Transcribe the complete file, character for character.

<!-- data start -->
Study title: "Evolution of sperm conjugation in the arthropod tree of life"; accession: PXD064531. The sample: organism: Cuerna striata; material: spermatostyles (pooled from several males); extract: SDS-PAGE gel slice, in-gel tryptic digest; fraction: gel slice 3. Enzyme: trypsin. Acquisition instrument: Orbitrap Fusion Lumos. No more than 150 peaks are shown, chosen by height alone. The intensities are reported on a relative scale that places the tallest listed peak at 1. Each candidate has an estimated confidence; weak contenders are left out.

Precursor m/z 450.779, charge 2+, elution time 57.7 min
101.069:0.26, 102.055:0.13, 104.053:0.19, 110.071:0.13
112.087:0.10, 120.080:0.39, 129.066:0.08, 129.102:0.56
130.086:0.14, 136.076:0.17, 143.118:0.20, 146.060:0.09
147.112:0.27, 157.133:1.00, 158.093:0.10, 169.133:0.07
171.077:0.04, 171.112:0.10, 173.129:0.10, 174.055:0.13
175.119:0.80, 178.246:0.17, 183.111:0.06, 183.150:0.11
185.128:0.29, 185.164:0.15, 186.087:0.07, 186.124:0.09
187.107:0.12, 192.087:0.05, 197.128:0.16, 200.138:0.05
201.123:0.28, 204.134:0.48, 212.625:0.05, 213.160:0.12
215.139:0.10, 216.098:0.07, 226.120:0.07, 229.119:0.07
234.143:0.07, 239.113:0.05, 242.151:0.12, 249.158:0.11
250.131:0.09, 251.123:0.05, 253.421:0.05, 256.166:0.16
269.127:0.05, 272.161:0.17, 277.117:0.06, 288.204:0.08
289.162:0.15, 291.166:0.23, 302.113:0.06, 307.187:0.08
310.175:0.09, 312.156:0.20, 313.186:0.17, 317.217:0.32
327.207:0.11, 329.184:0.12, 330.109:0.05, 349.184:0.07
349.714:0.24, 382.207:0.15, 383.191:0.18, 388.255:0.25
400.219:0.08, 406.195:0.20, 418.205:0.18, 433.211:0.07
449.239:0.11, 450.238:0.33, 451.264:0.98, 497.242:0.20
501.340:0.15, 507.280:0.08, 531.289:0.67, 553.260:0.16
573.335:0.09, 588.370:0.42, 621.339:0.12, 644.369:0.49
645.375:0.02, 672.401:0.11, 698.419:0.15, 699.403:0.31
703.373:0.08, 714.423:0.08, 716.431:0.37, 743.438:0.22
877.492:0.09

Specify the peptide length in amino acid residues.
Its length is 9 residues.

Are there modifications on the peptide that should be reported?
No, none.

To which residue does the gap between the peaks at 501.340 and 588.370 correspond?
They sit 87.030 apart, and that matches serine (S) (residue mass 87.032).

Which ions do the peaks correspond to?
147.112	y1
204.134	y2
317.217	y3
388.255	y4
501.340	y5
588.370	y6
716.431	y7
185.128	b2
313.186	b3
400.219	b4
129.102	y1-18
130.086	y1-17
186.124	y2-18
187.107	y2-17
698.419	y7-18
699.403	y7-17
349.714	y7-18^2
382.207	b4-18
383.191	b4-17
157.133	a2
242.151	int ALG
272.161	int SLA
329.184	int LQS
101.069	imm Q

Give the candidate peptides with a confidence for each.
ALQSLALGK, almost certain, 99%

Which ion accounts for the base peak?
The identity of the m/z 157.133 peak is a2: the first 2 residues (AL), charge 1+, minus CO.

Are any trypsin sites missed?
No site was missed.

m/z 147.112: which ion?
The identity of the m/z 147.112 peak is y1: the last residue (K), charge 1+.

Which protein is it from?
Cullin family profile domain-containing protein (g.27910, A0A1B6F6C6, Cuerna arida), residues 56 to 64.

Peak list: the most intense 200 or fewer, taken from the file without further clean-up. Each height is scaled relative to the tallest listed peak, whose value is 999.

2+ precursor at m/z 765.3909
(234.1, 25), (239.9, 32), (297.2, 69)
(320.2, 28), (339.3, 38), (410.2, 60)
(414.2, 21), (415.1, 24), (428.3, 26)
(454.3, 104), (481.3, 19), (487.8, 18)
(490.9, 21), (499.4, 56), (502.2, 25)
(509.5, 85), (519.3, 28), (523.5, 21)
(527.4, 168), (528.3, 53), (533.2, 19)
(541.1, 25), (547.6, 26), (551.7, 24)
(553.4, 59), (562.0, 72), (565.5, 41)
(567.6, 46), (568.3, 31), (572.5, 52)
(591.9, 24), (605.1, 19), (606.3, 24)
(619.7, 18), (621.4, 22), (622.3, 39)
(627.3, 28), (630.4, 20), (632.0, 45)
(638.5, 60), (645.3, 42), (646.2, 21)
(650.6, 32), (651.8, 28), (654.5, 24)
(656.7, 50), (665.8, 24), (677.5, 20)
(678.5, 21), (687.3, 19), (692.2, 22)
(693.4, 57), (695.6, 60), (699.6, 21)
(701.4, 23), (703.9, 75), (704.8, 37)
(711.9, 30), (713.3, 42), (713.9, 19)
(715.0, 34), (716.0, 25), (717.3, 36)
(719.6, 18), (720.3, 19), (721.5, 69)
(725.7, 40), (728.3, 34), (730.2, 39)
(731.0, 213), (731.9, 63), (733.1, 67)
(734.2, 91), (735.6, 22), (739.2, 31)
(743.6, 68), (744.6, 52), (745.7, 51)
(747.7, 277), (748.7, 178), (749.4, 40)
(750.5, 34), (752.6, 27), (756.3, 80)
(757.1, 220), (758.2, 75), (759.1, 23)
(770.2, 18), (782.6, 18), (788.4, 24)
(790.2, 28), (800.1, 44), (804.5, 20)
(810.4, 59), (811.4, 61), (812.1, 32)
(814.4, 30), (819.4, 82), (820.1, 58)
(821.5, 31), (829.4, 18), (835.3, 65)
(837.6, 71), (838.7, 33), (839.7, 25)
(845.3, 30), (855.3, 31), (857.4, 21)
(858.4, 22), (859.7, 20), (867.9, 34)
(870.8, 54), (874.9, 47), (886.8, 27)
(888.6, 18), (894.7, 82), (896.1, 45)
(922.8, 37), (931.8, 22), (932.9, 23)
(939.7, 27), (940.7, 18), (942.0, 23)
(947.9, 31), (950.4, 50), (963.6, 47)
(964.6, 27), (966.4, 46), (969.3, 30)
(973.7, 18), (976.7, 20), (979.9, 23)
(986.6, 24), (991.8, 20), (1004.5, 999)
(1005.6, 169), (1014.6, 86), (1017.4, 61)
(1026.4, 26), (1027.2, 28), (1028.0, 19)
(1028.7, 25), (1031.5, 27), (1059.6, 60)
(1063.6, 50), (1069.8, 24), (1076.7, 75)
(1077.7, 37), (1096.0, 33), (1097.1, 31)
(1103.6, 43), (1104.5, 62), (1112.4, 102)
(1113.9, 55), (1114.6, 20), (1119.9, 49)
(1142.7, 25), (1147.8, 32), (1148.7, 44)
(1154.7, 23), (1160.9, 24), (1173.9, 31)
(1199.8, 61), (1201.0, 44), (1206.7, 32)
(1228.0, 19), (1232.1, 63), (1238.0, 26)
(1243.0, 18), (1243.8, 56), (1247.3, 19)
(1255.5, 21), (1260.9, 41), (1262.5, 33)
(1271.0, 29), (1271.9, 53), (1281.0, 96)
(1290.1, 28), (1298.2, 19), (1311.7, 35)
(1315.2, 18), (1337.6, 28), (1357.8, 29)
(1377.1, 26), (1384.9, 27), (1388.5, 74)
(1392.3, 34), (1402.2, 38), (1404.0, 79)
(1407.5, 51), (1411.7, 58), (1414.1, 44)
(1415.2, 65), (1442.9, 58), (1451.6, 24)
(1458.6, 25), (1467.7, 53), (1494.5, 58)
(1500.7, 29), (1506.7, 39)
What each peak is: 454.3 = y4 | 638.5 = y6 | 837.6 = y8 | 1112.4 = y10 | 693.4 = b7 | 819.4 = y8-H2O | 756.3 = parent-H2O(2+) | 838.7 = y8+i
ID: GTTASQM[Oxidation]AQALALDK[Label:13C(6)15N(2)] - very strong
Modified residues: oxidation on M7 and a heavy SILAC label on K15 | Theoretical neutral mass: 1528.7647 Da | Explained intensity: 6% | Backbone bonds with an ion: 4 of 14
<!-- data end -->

Study title: "Evolution of sperm conjugation in the arthropod tree of life"; accession: PXD064531. The sample: organism: Cuerna striata; material: spermatostyles (pooled from several males); extract: SDS-PAGE gel slice, in-gel tryptic digest; fraction: gel slice 3. Enzyme: trypsin. Acquisition instrument: Orbitrap Fusion Lumos. No more than 150 peaks are shown, chosen by height alone. The intensities are reported on a relative scale that places the tallest listed peak at 1. Each candidate has an estimated confidence; weak contenders are left out.

Precursor m/z 450.779, charge 2+, elution time 57.7 min
101.069:0.26, 102.055:0.13, 104.053:0.19, 110.071:0.13
112.087:0.10, 120.080:0.39, 129.066:0.08, 129.102:0.56
130.086:0.14, 136.076:0.17, 143.118:0.20, 146.060:0.09
147.112:0.27, 157.133:1.00, 158.093:0.10, 169.133:0.07
171.077:0.04, 171.112:0.10, 173.129:0.10, 174.055:0.13
175.119:0.80, 178.246:0.17, 183.111:0.06, 183.150:0.11
185.128:0.29, 185.164:0.15, 186.087:0.07, 186.124:0.09
187.107:0.12, 192.087:0.05, 197.128:0.16, 200.138:0.05
201.123:0.28, 204.134:0.48, 212.625:0.05, 213.160:0.12
215.139:0.10, 216.098:0.07, 226.120:0.07, 229.119:0.07
234.143:0.07, 239.113:0.05, 242.151:0.12, 249.158:0.11
250.131:0.09, 251.123:0.05, 253.421:0.05, 256.166:0.16
269.127:0.05, 272.161:0.17, 277.117:0.06, 288.204:0.08
289.162:0.15, 291.166:0.23, 302.113:0.06, 307.187:0.08
310.175:0.09, 312.156:0.20, 313.186:0.17, 317.217:0.32
327.207:0.11, 329.184:0.12, 330.109:0.05, 349.184:0.07
349.714:0.24, 382.207:0.15, 383.191:0.18, 388.255:0.25
400.219:0.08, 406.195:0.20, 418.205:0.18, 433.211:0.07
449.239:0.11, 450.238:0.33, 451.264:0.98, 497.242:0.20
501.340:0.15, 507.280:0.08, 531.289:0.67, 553.260:0.16
573.335:0.09, 588.370:0.42, 621.339:0.12, 644.369:0.49
645.375:0.02, 672.401:0.11, 698.419:0.15, 699.403:0.31
703.373:0.08, 714.423:0.08, 716.431:0.37, 743.438:0.22
877.492:0.09

Specify the peptide length in amino acid residues.
Its length is 9 residues.

Are there modifications on the peptide that should be reported?
No, none.

To which residue does the gap between the peaks at 501.340 and 588.370 correspond?
They sit 87.030 apart, and that matches serine (S) (residue mass 87.032).

Which ions do the peaks correspond to?
147.112	y1
204.134	y2
317.217	y3
388.255	y4
501.340	y5
588.370	y6
716.431	y7
185.128	b2
313.186	b3
400.219	b4
129.102	y1-18
130.086	y1-17
186.124	y2-18
187.107	y2-17
698.419	y7-18
699.403	y7-17
349.714	y7-18^2
382.207	b4-18
383.191	b4-17
157.133	a2
242.151	int ALG
272.161	int SLA
329.184	int LQS
101.069	imm Q

Give the candidate peptides with a confidence for each.
ALQSLALGK, almost certain, 99%

Which ion accounts for the base peak?
The identity of the m/z 157.133 peak is a2: the first 2 residues (AL), charge 1+, minus CO.

Are any trypsin sites missed?
No site was missed.

m/z 147.112: which ion?
The identity of the m/z 147.112 peak is y1: the last residue (K), charge 1+.

Which protein is it from?
Cullin family profile domain-containing protein (g.27910, A0A1B6F6C6, Cuerna arida), residues 56 to 64.

Peak list: the most intense 200 or fewer, taken from the file without further clean-up. Each height is scaled relative to the tallest listed peak, whose value is 999.

2+ precursor at m/z 765.3909
(234.1, 25), (239.9, 32), (297.2, 69)
(320.2, 28), (339.3, 38), (410.2, 60)
(414.2, 21), (415.1, 24), (428.3, 26)
(454.3, 104), (481.3, 19), (487.8, 18)
(490.9, 21), (499.4, 56), (502.2, 25)
(509.5, 85), (519.3, 28), (523.5, 21)
(527.4, 168), (528.3, 53), (533.2, 19)
(541.1, 25), (547.6, 26), (551.7, 24)
(553.4, 59), (562.0, 72), (565.5, 41)
(567.6, 46), (568.3, 31), (572.5, 52)
(591.9, 24), (605.1, 19), (606.3, 24)
(619.7, 18), (621.4, 22), (622.3, 39)
(627.3, 28), (630.4, 20), (632.0, 45)
(638.5, 60), (645.3, 42), (646.2, 21)
(650.6, 32), (651.8, 28), (654.5, 24)
(656.7, 50), (665.8, 24), (677.5, 20)
(678.5, 21), (687.3, 19), (692.2, 22)
(693.4, 57), (695.6, 60), (699.6, 21)
(701.4, 23), (703.9, 75), (704.8, 37)
(711.9, 30), (713.3, 42), (713.9, 19)
(715.0, 34), (716.0, 25), (717.3, 36)
(719.6, 18), (720.3, 19), (721.5, 69)
(725.7, 40), (728.3, 34), (730.2, 39)
(731.0, 213), (731.9, 63), (733.1, 67)
(734.2, 91), (735.6, 22), (739.2, 31)
(743.6, 68), (744.6, 52), (745.7, 51)
(747.7, 277), (748.7, 178), (749.4, 40)
(750.5, 34), (752.6, 27), (756.3, 80)
(757.1, 220), (758.2, 75), (759.1, 23)
(770.2, 18), (782.6, 18), (788.4, 24)
(790.2, 28), (800.1, 44), (804.5, 20)
(810.4, 59), (811.4, 61), (812.1, 32)
(814.4, 30), (819.4, 82), (820.1, 58)
(821.5, 31), (829.4, 18), (835.3, 65)
(837.6, 71), (838.7, 33), (839.7, 25)
(845.3, 30), (855.3, 31), (857.4, 21)
(858.4, 22), (859.7, 20), (867.9, 34)
(870.8, 54), (874.9, 47), (886.8, 27)
(888.6, 18), (894.7, 82), (896.1, 45)
(922.8, 37), (931.8, 22), (932.9, 23)
(939.7, 27), (940.7, 18), (942.0, 23)
(947.9, 31), (950.4, 50), (963.6, 47)
(964.6, 27), (966.4, 46), (969.3, 30)
(973.7, 18), (976.7, 20), (979.9, 23)
(986.6, 24), (991.8, 20), (1004.5, 999)
(1005.6, 169), (1014.6, 86), (1017.4, 61)
(1026.4, 26), (1027.2, 28), (1028.0, 19)
(1028.7, 25), (1031.5, 27), (1059.6, 60)
(1063.6, 50), (1069.8, 24), (1076.7, 75)
(1077.7, 37), (1096.0, 33), (1097.1, 31)
(1103.6, 43), (1104.5, 62), (1112.4, 102)
(1113.9, 55), (1114.6, 20), (1119.9, 49)
(1142.7, 25), (1147.8, 32), (1148.7, 44)
(1154.7, 23), (1160.9, 24), (1173.9, 31)
(1199.8, 61), (1201.0, 44), (1206.7, 32)
(1228.0, 19), (1232.1, 63), (1238.0, 26)
(1243.0, 18), (1243.8, 56), (1247.3, 19)
(1255.5, 21), (1260.9, 41), (1262.5, 33)
(1271.0, 29), (1271.9, 53), (1281.0, 96)
(1290.1, 28), (1298.2, 19), (1311.7, 35)
(1315.2, 18), (1337.6, 28), (1357.8, 29)
(1377.1, 26), (1384.9, 27), (1388.5, 74)
(1392.3, 34), (1402.2, 38), (1404.0, 79)
(1407.5, 51), (1411.7, 58), (1414.1, 44)
(1415.2, 65), (1442.9, 58), (1451.6, 24)
(1458.6, 25), (1467.7, 53), (1494.5, 58)
(1500.7, 29), (1506.7, 39)
What each peak is: 454.3 = y4 | 638.5 = y6 | 837.6 = y8 | 1112.4 = y10 | 693.4 = b7 | 819.4 = y8-H2O | 756.3 = parent-H2O(2+) | 838.7 = y8+i
ID: GTTASQM[Oxidation]AQALALDK[Label:13C(6)15N(2)] - very strong
Modified residues: oxidation on M7 and a heavy SILAC label on K15 | Theoretical neutral mass: 1528.7647 Da | Explained intensity: 6% | Backbone bonds with an ion: 4 of 14